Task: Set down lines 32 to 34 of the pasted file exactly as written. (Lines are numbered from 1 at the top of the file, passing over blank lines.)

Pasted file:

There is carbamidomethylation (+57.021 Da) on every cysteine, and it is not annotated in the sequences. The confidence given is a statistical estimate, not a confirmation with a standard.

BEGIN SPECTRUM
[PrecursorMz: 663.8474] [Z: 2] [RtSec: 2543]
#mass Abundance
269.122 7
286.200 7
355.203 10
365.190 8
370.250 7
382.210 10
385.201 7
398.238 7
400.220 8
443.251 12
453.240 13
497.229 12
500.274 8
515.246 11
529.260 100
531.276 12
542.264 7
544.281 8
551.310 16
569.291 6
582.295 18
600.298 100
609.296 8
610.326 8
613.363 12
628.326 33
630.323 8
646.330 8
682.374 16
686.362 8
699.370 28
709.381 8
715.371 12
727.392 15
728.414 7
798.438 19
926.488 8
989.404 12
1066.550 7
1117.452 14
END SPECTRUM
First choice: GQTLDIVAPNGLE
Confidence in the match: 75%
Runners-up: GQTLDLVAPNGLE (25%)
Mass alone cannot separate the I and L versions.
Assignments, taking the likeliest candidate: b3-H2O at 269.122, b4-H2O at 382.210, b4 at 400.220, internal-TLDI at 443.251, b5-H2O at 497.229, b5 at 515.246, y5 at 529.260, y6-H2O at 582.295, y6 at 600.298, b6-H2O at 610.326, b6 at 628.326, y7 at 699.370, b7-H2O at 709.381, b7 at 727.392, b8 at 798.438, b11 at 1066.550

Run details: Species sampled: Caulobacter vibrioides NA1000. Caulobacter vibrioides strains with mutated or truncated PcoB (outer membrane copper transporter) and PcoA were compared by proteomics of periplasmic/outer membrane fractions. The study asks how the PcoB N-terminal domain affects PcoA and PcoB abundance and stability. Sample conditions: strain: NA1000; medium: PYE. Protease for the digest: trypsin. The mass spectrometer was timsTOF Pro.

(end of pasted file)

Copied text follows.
646.330 8
682.374 16
686.362 8